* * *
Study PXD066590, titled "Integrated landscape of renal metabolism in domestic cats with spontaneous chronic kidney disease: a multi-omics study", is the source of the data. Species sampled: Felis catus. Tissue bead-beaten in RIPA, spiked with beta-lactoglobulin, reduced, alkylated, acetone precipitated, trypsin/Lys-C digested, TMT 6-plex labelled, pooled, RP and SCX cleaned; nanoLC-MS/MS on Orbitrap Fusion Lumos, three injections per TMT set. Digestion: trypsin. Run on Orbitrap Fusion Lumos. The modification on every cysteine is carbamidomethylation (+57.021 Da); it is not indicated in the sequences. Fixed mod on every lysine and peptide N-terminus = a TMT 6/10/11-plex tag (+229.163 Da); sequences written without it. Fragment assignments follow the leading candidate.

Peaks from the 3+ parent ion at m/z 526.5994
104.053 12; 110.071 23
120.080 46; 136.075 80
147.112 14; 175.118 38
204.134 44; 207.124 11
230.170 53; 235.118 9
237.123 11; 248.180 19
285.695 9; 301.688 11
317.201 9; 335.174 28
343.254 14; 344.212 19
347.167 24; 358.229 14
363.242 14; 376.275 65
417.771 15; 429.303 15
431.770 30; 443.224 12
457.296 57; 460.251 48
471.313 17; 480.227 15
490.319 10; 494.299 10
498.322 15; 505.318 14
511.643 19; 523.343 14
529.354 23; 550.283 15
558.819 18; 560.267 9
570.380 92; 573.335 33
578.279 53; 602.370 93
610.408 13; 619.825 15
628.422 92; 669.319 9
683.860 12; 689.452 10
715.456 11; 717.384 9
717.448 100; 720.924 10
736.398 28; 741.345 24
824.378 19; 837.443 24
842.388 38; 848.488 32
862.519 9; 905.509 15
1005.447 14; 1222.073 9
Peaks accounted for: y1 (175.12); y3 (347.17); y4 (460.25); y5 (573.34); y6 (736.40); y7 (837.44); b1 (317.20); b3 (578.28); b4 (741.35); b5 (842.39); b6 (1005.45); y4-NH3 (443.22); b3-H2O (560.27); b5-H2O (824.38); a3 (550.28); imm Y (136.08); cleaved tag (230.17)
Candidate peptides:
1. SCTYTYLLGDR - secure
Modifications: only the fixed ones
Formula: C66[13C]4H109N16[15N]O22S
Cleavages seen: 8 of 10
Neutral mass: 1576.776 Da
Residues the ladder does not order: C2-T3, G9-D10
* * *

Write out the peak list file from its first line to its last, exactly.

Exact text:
Study PXD066590, titled "Integrated landscape of renal metabolism in domestic cats with spontaneous chronic kidney disease: a multi-omics study", is the source of the data. Species sampled: Felis catus. Tissue bead-beaten in RIPA, spiked with beta-lactoglobulin, reduced, alkylated, acetone precipitated, trypsin/Lys-C digested, TMT 6-plex labelled, pooled, RP and SCX cleaned; nanoLC-MS/MS on Orbitrap Fusion Lumos, three injections per TMT set. Digestion: trypsin. Run on Orbitrap Fusion Lumos. The modification on every cysteine is carbamidomethylation (+57.021 Da); it is not indicated in the sequences. Fixed mod on every lysine and peptide N-terminus = a TMT 6/10/11-plex tag (+229.163 Da); sequences written without it. Fragment assignments follow the leading candidate.

Peaks from the 3+ parent ion at m/z 526.5994
104.053 12; 110.071 23
120.080 46; 136.075 80
147.112 14; 175.118 38
204.134 44; 207.124 11
230.170 53; 235.118 9
237.123 11; 248.180 19
285.695 9; 301.688 11
317.201 9; 335.174 28
343.254 14; 344.212 19
347.167 24; 358.229 14
363.242 14; 376.275 65
417.771 15; 429.303 15
431.770 30; 443.224 12
457.296 57; 460.251 48
471.313 17; 480.227 15
490.319 10; 494.299 10
498.322 15; 505.318 14
511.643 19; 523.343 14
529.354 23; 550.283 15
558.819 18; 560.267 9
570.380 92; 573.335 33
578.279 53; 602.370 93
610.408 13; 619.825 15
628.422 92; 669.319 9
683.860 12; 689.452 10
715.456 11; 717.384 9
717.448 100; 720.924 10
736.398 28; 741.345 24
824.378 19; 837.443 24
842.388 38; 848.488 32
862.519 9; 905.509 15
1005.447 14; 1222.073 9
Peaks accounted for: y1 (175.12); y3 (347.17); y4 (460.25); y5 (573.34); y6 (736.40); y7 (837.44); b1 (317.20); b3 (578.28); b4 (741.35); b5 (842.39); b6 (1005.45); y4-NH3 (443.22); b3-H2O (560.27); b5-H2O (824.38); a3 (550.28); imm Y (136.08); cleaved tag (230.17)
Candidate peptides:
1. SCTYTYLLGDR - secure
Modifications: only the fixed ones
Formula: C66[13C]4H109N16[15N]O22S
Cleavages seen: 8 of 10
Neutral mass: 1576.776 Da
Residues the ladder does not order: C2-T3, G9-D10